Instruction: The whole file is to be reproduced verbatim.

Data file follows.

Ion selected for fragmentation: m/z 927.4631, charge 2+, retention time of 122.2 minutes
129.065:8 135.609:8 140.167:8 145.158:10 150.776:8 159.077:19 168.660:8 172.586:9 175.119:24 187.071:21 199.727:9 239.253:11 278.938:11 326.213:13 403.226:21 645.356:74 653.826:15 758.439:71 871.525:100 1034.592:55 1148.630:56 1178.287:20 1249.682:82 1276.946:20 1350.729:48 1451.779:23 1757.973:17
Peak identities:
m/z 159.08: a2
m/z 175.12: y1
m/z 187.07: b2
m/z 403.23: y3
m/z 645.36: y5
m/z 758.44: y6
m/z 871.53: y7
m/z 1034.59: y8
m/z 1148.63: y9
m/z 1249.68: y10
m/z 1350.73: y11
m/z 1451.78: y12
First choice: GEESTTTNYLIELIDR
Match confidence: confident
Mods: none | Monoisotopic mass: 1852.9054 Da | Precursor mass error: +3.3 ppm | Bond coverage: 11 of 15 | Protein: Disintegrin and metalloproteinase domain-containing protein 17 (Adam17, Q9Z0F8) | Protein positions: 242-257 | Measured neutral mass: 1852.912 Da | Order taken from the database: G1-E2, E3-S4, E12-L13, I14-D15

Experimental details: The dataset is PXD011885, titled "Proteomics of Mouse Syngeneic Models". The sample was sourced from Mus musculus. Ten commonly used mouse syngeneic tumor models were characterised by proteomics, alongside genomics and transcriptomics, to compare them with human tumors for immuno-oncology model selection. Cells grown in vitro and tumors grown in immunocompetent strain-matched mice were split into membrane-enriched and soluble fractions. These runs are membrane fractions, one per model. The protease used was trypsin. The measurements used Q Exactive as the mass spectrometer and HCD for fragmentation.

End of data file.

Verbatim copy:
Ion selected for fragmentation: m/z 927.4631, charge 2+, retention time of 122.2 minutes
129.065:8 135.609:8 140.167:8 145.158:10 150.776:8 159.077:19 168.660:8 172.586:9 175.119:24 187.071:21 199.727:9 239.253:11 278.938:11 326.213:13 403.226:21 645.356:74 653.826:15 758.439:71 871.525:100 1034.592:55 1148.630:56 1178.287:20 1249.682:82 1276.946:20 1350.729:48 1451.779:23 1757.973:17
Peak identities:
m/z 159.08: a2
m/z 175.12: y1
m/z 187.07: b2
m/z 403.23: y3
m/z 645.36: y5
m/z 758.44: y6
m/z 871.53: y7
m/z 1034.59: y8
m/z 1148.63: y9
m/z 1249.68: y10
m/z 1350.73: y11
m/z 1451.78: y12
First choice: GEESTTTNYLIELIDR
Match confidence: confident
Mods: none | Monoisotopic mass: 1852.9054 Da | Precursor mass error: +3.3 ppm | Bond coverage: 11 of 15 | Protein: Disintegrin and metalloproteinase domain-containing protein 17 (Adam17, Q9Z0F8) | Protein positions: 242-257 | Measured neutral mass: 1852.912 Da | Order taken from the database: G1-E2, E3-S4, E12-L13, I14-D15

Experimental details: The dataset is PXD011885, titled "Proteomics of Mouse Syngeneic Models". The sample was sourced from Mus musculus. Ten commonly used mouse syngeneic tumor models were characterised by proteomics, alongside genomics and transcriptomics, to compare them with human tumors for immuno-oncology model selection. Cells grown in vitro and tumors grown in immunocompetent strain-matched mice were split into membrane-enriched and soluble fractions. These runs are membrane fractions, one per model. The protease used was trypsin. The measurements used Q Exactive as the mass spectrometer and HCD for fragmentation.